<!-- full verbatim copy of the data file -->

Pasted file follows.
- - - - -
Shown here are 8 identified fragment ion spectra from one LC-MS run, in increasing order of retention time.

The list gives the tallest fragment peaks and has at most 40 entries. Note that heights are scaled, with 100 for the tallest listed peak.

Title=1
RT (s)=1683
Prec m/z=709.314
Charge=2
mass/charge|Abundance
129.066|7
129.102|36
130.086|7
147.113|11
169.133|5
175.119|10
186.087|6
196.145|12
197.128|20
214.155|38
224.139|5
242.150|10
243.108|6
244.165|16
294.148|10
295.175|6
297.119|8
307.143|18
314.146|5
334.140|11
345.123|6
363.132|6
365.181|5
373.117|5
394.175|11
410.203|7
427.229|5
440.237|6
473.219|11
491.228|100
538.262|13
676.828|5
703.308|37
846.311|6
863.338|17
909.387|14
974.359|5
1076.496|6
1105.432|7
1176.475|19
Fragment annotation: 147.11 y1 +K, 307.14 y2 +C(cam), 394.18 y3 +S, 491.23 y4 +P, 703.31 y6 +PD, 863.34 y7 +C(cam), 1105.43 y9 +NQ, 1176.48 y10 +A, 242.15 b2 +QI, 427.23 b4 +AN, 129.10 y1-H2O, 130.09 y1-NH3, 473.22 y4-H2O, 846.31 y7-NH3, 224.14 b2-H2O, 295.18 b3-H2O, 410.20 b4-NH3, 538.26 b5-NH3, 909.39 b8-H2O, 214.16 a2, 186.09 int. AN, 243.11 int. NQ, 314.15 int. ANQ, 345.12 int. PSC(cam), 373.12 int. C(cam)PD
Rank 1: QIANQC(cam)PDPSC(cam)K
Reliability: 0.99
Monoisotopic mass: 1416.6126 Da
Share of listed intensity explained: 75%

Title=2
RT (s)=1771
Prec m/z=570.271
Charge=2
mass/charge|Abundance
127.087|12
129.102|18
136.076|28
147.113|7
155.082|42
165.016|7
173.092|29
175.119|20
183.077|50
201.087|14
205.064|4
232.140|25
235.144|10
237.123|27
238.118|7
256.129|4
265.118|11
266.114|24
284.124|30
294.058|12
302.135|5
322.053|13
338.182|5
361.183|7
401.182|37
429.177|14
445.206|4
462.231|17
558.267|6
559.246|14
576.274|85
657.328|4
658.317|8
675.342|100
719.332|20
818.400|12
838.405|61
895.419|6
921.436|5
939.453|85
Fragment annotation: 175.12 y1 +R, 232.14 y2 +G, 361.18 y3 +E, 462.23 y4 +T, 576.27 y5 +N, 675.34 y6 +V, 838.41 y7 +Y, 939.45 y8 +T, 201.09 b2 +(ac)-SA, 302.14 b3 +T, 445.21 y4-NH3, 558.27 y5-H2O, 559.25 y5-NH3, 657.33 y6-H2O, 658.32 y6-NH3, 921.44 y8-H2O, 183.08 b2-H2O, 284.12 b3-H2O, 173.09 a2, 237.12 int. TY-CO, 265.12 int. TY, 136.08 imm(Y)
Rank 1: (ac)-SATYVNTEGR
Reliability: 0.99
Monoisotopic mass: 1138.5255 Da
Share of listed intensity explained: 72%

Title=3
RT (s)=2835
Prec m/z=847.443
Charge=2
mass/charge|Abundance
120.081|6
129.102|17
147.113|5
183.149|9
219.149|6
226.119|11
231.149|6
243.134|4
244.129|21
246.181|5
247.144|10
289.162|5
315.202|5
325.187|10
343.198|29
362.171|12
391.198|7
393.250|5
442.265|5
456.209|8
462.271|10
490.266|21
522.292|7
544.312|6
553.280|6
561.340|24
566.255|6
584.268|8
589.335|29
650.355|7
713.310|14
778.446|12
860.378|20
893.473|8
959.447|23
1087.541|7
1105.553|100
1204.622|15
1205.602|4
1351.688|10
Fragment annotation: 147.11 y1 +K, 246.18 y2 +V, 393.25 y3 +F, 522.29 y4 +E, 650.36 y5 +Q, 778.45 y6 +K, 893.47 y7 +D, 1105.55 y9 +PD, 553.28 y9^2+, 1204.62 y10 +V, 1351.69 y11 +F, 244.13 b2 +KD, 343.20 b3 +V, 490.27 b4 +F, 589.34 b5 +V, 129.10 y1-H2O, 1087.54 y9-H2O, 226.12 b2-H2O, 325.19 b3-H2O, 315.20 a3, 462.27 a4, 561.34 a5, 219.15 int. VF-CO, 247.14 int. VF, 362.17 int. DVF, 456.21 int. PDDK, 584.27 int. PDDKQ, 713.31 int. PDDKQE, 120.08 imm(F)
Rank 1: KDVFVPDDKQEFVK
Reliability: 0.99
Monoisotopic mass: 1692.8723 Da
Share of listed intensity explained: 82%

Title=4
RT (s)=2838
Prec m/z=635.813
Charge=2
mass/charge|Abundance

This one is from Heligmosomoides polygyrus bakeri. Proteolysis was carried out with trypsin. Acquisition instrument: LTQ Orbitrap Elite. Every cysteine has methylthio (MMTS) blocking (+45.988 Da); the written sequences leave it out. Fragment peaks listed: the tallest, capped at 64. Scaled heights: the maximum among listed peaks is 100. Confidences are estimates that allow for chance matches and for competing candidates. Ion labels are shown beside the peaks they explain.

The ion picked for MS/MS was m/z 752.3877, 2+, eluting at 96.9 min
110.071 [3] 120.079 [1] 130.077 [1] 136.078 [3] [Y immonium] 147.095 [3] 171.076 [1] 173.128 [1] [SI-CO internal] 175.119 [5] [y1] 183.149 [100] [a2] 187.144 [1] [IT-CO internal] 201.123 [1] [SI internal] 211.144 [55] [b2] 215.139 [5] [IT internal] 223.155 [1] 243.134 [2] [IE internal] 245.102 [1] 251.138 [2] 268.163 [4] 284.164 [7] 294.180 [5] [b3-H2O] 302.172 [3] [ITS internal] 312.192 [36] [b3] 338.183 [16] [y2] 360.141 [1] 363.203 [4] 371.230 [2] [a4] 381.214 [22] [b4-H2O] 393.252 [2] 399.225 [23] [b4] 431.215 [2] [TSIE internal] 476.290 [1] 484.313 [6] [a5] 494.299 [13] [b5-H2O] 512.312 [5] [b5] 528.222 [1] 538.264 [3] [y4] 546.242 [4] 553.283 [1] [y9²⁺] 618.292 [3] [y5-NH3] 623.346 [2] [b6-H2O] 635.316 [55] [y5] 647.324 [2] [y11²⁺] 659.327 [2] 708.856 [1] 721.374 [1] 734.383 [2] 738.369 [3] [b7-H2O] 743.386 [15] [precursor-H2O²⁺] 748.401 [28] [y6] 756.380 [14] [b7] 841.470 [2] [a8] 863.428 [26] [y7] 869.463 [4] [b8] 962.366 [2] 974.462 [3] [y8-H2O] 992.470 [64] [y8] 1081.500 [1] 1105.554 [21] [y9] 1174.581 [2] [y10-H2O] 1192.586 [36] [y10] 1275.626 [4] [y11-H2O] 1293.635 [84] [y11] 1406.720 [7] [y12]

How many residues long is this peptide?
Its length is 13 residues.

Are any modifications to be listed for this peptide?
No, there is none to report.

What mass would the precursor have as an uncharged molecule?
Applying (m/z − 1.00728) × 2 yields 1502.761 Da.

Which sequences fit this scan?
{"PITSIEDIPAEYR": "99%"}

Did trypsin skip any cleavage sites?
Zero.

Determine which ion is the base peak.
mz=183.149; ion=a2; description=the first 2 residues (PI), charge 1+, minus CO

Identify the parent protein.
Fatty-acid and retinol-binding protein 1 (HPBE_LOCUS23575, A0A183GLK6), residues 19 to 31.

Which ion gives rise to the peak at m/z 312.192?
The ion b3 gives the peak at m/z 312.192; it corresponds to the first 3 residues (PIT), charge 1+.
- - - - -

Shown here are 8 identified fragment ion spectra from one LC-MS run, in increasing order of retention time.

The list gives the tallest fragment peaks and has at most 40 entries. Note that heights are scaled, with 100 for the tallest listed peak.

Title=1
RT (s)=1683
Prec m/z=709.314
Charge=2
mass/charge|Abundance
129.066|7
129.102|36
130.086|7
147.113|11
169.133|5
175.119|10
186.087|6
196.145|12
197.128|20
214.155|38
224.139|5
242.150|10
243.108|6
244.165|16
294.148|10
295.175|6
297.119|8
307.143|18
314.146|5
334.140|11
345.123|6
363.132|6
365.181|5
373.117|5
394.175|11
410.203|7
427.229|5
440.237|6
473.219|11
491.228|100
538.262|13
676.828|5
703.308|37
846.311|6
863.338|17
909.387|14
974.359|5
1076.496|6
1105.432|7
1176.475|19
Fragment annotation: 147.11 y1 +K, 307.14 y2 +C(cam), 394.18 y3 +S, 491.23 y4 +P, 703.31 y6 +PD, 863.34 y7 +C(cam), 1105.43 y9 +NQ, 1176.48 y10 +A, 242.15 b2 +QI, 427.23 b4 +AN, 129.10 y1-H2O, 130.09 y1-NH3, 473.22 y4-H2O, 846.31 y7-NH3, 224.14 b2-H2O, 295.18 b3-H2O, 410.20 b4-NH3, 538.26 b5-NH3, 909.39 b8-H2O, 214.16 a2, 186.09 int. AN, 243.11 int. NQ, 314.15 int. ANQ, 345.12 int. PSC(cam), 373.12 int. C(cam)PD
Rank 1: QIANQC(cam)PDPSC(cam)K
Reliability: 0.99
Monoisotopic mass: 1416.6126 Da
Share of listed intensity explained: 75%

Title=2
RT (s)=1771
Prec m/z=570.271
Charge=2
mass/charge|Abundance
127.087|12
129.102|18
136.076|28
147.113|7
155.082|42
165.016|7
173.092|29
175.119|20
183.077|50
201.087|14
205.064|4
232.140|25
235.144|10
237.123|27
238.118|7
256.129|4
265.118|11
266.114|24
284.124|30
294.058|12
302.135|5
322.053|13
338.182|5
361.183|7
401.182|37
429.177|14
445.206|4
462.231|17
558.267|6
559.246|14
576.274|85
657.328|4
658.317|8
675.342|100
719.332|20
818.400|12
838.405|61
895.419|6
921.436|5
939.453|85
Fragment annotation: 175.12 y1 +R, 232.14 y2 +G, 361.18 y3 +E, 462.23 y4 +T, 576.27 y5 +N, 675.34 y6 +V, 838.41 y7 +Y, 939.45 y8 +T, 201.09 b2 +(ac)-SA, 302.14 b3 +T, 445.21 y4-NH3, 558.27 y5-H2O, 559.25 y5-NH3, 657.33 y6-H2O, 658.32 y6-NH3, 921.44 y8-H2O, 183.08 b2-H2O, 284.12 b3-H2O, 173.09 a2, 237.12 int. TY-CO, 265.12 int. TY, 136.08 imm(Y)
Rank 1: (ac)-SATYVNTEGR
Reliability: 0.99
Monoisotopic mass: 1138.5255 Da
Share of listed intensity explained: 72%

Title=3
RT (s)=2835
Prec m/z=847.443
Charge=2
mass/charge|Abundance
120.081|6
129.102|17
147.113|5
183.149|9
219.149|6
226.119|11
231.149|6
243.134|4
244.129|21
246.181|5
247.144|10
289.162|5
315.202|5
325.187|10
343.198|29
362.171|12
391.198|7
393.250|5
442.265|5
456.209|8
462.271|10
490.266|21
522.292|7
544.312|6
553.280|6
561.340|24
566.255|6
584.268|8
589.335|29
650.355|7
713.310|14
778.446|12
860.378|20
893.473|8
959.447|23
1087.541|7
1105.553|100
1204.622|15
1205.602|4
1351.688|10
Fragment annotation: 147.11 y1 +K, 246.18 y2 +V, 393.25 y3 +F, 522.29 y4 +E, 650.36 y5 +Q, 778.45 y6 +K, 893.47 y7 +D, 1105.55 y9 +PD, 553.28 y9^2+, 1204.62 y10 +V, 1351.69 y11 +F, 244.13 b2 +KD, 343.20 b3 +V, 490.27 b4 +F, 589.34 b5 +V, 129.10 y1-H2O, 1087.54 y9-H2O, 226.12 b2-H2O, 325.19 b3-H2O, 315.20 a3, 462.27 a4, 561.34 a5, 219.15 int. VF-CO, 247.14 int. VF, 362.17 int. DVF, 456.21 int. PDDK, 584.27 int. PDDKQ, 713.31 int. PDDKQE, 120.08 imm(F)
Rank 1: KDVFVPDDKQEFVK
Reliability: 0.99
Monoisotopic mass: 1692.8723 Da
Share of listed intensity explained: 82%

Title=4
RT (s)=2838
Prec m/z=635.813
Charge=2
mass/charge|Abundance

This one is from Heligmosomoides polygyrus bakeri. Proteolysis was carried out with trypsin. Acquisition instrument: LTQ Orbitrap Elite. Every cysteine has methylthio (MMTS) blocking (+45.988 Da); the written sequences leave it out. Fragment peaks listed: the tallest, capped at 64. Scaled heights: the maximum among listed peaks is 100. Confidences are estimates that allow for chance matches and for competing candidates. Ion labels are shown beside the peaks they explain.

The ion picked for MS/MS was m/z 752.3877, 2+, eluting at 96.9 min
110.071 [3] 120.079 [1] 130.077 [1] 136.078 [3] [Y immonium] 147.095 [3] 171.076 [1] 173.128 [1] [SI-CO internal] 175.119 [5] [y1] 183.149 [100] [a2] 187.144 [1] [IT-CO internal] 201.123 [1] [SI internal] 211.144 [55] [b2] 215.139 [5] [IT internal] 223.155 [1] 243.134 [2] [IE internal] 245.102 [1] 251.138 [2] 268.163 [4] 284.164 [7] 294.180 [5] [b3-H2O] 302.172 [3] [ITS internal] 312.192 [36] [b3] 338.183 [16] [y2] 360.141 [1] 363.203 [4] 371.230 [2] [a4] 381.214 [22] [b4-H2O] 393.252 [2] 399.225 [23] [b4] 431.215 [2] [TSIE internal] 476.290 [1] 484.313 [6] [a5] 494.299 [13] [b5-H2O] 512.312 [5] [b5] 528.222 [1] 538.264 [3] [y4] 546.242 [4] 553.283 [1] [y9²⁺] 618.292 [3] [y5-NH3] 623.346 [2] [b6-H2O] 635.316 [55] [y5] 647.324 [2] [y11²⁺] 659.327 [2] 708.856 [1] 721.374 [1] 734.383 [2] 738.369 [3] [b7-H2O] 743.386 [15] [precursor-H2O²⁺] 748.401 [28] [y6] 756.380 [14] [b7] 841.470 [2] [a8] 863.428 [26] [y7] 869.463 [4] [b8] 962.366 [2] 974.462 [3] [y8-H2O] 992.470 [64] [y8] 1081.500 [1] 1105.554 [21] [y9] 1174.581 [2] [y10-H2O] 1192.586 [36] [y10] 1275.626 [4] [y11-H2O] 1293.635 [84] [y11] 1406.720 [7] [y12]

How many residues long is this peptide?
Its length is 13 residues.

Are any modifications to be listed for this peptide?
No, there is none to report.

What mass would the precursor have as an uncharged molecule?
Applying (m/z − 1.00728) × 2 yields 1502.761 Da.

Which sequences fit this scan?
{"PITSIEDIPAEYR": "99%"}

Did trypsin skip any cleavage sites?
Zero.

Determine which ion is the base peak.
mz=183.149; ion=a2; description=the first 2 residues (PI), charge 1+, minus CO

Identify the parent protein.
Fatty-acid and retinol-binding protein 1 (HPBE_LOCUS23575, A0A183GLK6), residues 19 to 31.

Which ion gives rise to the peak at m/z 312.192?
The ion b3 gives the peak at m/z 312.192; it corresponds to the first 3 residues (PIT), charge 1+.